Tony Hagen is senior managing editor for The Center for Biosimilars®.
Investigators produced what they described as the first evidence supporting the use of biosimilar erythropoiesis-stimulating agents (ESAs) in patients with myelofibrosis-related anemia.
A retrospective study of patients with anemia in myelofibrosis (MF) treated with biosimilar erythropoiesis-stimulating agents (ESAs) demonstrated this to be an effective and well-tolerated option, according to data to be presented at the EHA20 Virtual, the 25th European Hematology Association Congress.
Investigators said ESAs are used to manage anemia in hematological malignancies, but scarce evidence exists for the use of these agents in the treatment of MF, and available results are divergent: Response rates range from 23% to 69%, according to the abstract presented at EHA25 Virtual. Until this study, there were no data on the use of biosimilar ESAs in this setting, investigators said.
The Italian study enrolled patients (N = 40) with MF who received biosimilar ESA (B-ESA) for at least 1 month to treat anemia (hemoglobin [Hb] ≤10 g/dL). B-ESA was given off label with patient consent.
Investigators reported anemia response (AR), without significant toxicities, and concluded that patients who achieved AR demonstrated a significant survival advantage compared with those who had no response (NR).
They also concluded that transfusion dependency at baseline was a negative predictor for AR, suggesting that outcomes could be improved via earlier B-ESA treatment in patients with MF.
AR included complete and partial responses (CR and PR, respectively). PR was defined as a transfusion decrease of more than 50% or sustained Hb increase between 1 and 2 g/dL.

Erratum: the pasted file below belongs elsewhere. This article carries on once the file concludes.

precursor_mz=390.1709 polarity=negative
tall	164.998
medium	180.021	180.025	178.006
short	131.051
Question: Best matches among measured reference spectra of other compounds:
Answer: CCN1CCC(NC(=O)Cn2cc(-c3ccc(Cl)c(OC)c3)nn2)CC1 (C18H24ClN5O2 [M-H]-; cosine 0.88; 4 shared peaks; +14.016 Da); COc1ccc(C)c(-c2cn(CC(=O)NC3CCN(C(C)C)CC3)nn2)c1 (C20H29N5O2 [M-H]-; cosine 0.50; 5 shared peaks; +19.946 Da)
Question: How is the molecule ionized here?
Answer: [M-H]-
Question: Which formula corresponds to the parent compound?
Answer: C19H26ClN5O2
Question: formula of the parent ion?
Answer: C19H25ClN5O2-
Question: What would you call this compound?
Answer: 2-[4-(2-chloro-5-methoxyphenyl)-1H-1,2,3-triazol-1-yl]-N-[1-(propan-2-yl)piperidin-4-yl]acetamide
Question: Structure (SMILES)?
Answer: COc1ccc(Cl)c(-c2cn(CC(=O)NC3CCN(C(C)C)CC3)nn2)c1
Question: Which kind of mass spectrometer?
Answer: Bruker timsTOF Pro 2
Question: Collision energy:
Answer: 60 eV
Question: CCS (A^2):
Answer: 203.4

The study included slightly more male than female patients and 21 patients with primary MF and 19 with secondary MF. Median age at baseline was 73 years. At start of treatment, 17.5% of patients were at high risk and 70% and 12.5% of patients at intermediate-2 and intermediate-1 risk MF, respectively.
Patients began treatment with B-ESA at a median of 8.5 months from MF diagnosis, and the median dose of B-ESA was 40,000 U/week subcutaneously. Investigators said 29 patents (72.5%) received B-ESA before, at start of, or during ruxolitinib treatment.
The median Hb level at baseline was 9.2 g/dL (range, 8.2-10.0), and just 3 patients were transfusion dependent.
Investigators said 34 patients (85%) achieved an AR, with 28 CR (70%), 6 PR (15%), and 6 NR (15%). The median time to response was 1.7 months, and median B-ESA exposure time was 12.4 months. Six patients (17%) lost response to therapy after a median 12.9 months.
“The only significant predictor of poor response rate was transfusion dependency at baseline (Fisher’s exact test, P = .002),” investigators wrote.
Inzoli E, Pugliese N, Renso R, et al. Use of biosimilar erythropoiesis stimulating agents for anemia in myelofibrosis: a multicenter real-life experience on 40 patients. Presented at: EHA25 Virtual; June 11-21, 2020. Abstract EP1119. library.ehaweb.org/eha/2020/eha25th/293608/elena.inzoli.use.of.biosimilar.erythropoiesis.stimulanting.agents.for.anemia.html?f=listing%3D0%2Abrowseby%3D8%2Asortby%3D1%2Asearch%3Dbiosimilar